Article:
Anita Rao
The field of intimacy coordination is relatively new. It's been around for a while in theatrical productions, but the demand for intimacy coordinators in Hollywood specifically has skyrocketed in the past few years — fueled by the MeToo movement and reports of sexual misconduct on and off set — actors, directors and crew, who've been in the industry for a long time, aren't always used to having someone around in this kind of position. And it can take some getting used to. So, part of Mia's job is being really clear about their role.

Mia Schachter
Our job is to eliminate surprises to the best of our ability because that shock is where there's a lot of potential for trauma and harm. Historically, sex scenes and nudity have been scenes that have been, you know — like the can gets kicked down the road, like we'll figure it out on the day, or like, you know, this person will figure it out, or we'll let the actors figure it out - and we're really trying to avoid that, so that we can build trust and then build a structure in which actors can play.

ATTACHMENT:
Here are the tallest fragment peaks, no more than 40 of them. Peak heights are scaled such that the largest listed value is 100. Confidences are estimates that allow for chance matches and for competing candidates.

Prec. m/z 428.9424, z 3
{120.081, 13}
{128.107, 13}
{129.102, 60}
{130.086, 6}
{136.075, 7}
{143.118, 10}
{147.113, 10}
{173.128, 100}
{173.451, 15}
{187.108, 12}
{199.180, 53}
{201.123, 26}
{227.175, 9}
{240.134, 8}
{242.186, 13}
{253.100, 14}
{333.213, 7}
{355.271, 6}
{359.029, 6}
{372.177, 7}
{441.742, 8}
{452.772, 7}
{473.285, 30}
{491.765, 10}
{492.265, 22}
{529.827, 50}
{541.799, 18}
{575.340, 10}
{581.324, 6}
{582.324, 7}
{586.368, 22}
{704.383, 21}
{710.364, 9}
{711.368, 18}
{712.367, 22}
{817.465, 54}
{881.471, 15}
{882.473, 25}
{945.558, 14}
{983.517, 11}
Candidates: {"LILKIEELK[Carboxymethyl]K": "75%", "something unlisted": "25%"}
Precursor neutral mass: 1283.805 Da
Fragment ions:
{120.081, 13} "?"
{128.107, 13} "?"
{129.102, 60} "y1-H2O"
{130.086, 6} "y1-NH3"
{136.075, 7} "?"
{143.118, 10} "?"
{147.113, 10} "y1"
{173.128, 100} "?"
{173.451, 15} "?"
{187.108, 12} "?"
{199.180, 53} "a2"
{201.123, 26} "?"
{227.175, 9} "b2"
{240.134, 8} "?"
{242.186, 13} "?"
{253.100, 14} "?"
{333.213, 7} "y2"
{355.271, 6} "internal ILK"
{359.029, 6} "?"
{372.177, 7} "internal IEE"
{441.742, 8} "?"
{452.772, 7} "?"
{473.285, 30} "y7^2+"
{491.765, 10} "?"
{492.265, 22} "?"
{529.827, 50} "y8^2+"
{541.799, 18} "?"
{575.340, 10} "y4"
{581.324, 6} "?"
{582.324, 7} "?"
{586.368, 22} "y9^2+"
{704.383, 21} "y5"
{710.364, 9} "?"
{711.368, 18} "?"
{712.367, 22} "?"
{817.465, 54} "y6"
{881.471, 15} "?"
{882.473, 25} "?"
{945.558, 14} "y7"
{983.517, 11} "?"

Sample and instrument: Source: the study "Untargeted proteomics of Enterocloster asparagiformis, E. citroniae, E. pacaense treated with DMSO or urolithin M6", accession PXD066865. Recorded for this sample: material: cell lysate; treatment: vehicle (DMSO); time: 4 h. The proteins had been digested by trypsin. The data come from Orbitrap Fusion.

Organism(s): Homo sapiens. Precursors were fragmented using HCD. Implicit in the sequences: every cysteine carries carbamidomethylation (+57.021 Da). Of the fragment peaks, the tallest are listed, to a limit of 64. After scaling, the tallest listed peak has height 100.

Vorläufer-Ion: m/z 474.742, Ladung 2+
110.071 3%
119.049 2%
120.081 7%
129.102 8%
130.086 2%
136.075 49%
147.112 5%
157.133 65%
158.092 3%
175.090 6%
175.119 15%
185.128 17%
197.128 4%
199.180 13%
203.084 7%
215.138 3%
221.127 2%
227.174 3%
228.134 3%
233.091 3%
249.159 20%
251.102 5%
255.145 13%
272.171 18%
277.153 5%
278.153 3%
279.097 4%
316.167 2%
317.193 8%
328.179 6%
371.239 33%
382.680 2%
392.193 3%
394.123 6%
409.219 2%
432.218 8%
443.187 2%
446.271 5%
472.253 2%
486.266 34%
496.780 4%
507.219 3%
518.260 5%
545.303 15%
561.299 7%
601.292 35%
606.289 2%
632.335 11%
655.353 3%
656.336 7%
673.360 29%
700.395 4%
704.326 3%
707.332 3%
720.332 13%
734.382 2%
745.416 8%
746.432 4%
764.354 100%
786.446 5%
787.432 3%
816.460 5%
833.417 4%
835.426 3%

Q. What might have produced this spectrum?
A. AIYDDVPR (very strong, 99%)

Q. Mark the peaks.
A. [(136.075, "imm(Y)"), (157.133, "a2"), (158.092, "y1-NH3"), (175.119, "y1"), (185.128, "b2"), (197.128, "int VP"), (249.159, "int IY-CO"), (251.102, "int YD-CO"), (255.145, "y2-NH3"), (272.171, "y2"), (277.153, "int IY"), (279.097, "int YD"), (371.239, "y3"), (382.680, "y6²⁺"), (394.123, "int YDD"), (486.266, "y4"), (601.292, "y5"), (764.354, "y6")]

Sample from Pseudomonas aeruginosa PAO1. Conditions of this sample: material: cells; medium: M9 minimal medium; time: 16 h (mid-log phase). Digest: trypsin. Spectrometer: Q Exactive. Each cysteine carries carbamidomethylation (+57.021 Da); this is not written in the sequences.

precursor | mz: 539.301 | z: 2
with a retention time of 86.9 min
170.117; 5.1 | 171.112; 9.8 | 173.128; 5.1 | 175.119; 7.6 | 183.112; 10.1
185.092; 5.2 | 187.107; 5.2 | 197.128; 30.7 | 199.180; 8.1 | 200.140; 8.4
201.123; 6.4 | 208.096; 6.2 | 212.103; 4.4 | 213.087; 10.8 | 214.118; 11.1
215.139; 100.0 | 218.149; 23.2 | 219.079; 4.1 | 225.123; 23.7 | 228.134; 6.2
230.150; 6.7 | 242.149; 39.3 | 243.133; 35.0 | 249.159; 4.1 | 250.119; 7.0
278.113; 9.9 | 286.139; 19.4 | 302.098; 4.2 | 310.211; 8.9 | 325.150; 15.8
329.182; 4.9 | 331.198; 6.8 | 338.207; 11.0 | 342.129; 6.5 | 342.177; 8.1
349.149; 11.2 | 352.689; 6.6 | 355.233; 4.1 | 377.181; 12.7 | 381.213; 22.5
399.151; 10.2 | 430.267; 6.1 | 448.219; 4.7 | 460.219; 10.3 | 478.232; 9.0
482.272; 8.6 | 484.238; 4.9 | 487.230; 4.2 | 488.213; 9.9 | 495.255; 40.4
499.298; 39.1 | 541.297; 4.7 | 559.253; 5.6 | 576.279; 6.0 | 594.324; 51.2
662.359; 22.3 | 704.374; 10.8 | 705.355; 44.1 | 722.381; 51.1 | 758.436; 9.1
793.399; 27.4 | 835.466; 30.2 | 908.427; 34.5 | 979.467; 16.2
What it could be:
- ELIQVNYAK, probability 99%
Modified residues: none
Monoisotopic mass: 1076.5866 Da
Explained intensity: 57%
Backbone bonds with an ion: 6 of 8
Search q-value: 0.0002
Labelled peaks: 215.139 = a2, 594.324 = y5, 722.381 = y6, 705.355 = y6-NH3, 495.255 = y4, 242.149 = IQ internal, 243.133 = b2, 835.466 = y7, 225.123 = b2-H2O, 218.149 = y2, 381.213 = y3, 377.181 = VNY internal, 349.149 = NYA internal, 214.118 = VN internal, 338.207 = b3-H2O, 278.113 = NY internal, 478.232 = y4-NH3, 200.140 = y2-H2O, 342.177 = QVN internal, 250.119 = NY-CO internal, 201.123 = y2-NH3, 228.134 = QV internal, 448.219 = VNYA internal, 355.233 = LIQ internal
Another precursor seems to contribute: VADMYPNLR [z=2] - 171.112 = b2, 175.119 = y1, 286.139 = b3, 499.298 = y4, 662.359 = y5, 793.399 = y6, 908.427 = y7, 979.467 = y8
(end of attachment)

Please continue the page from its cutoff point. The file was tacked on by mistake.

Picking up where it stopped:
Something that has really changed my life from this work is the idea that within a structure, I feel a lot more room to explore and be creative. And that's the feedback that I so often get from actors. There's this fear that having an intimacy coordinator might stifle creativity, or neuter a scene or sensor a scene, and I've really seen it be the complete opposite —where people feel so much more free to flow with each other because they know what's off limits and what's sort of on the menu — so to speak.

Anita Rao
What boundaries are and how you respect them — that's work I've been doing in therapy for the past decade, and it's just one part of the job of intimacy coordination.

Teniece Divya Johnson
I often remind everyone that boundaries don't have to be — they don't have to cause blood or break bones in order to be a boundary, it can be something that makes you uncomfortable. And that takes you out of the spirit of the work that you're in.

Anita Rao
That's Teniece Divya Johnson. Their a stunt performer and also an intimacy coordinator. You'll see their name on shows like Pose and Succession.

Teniece Divya Johnson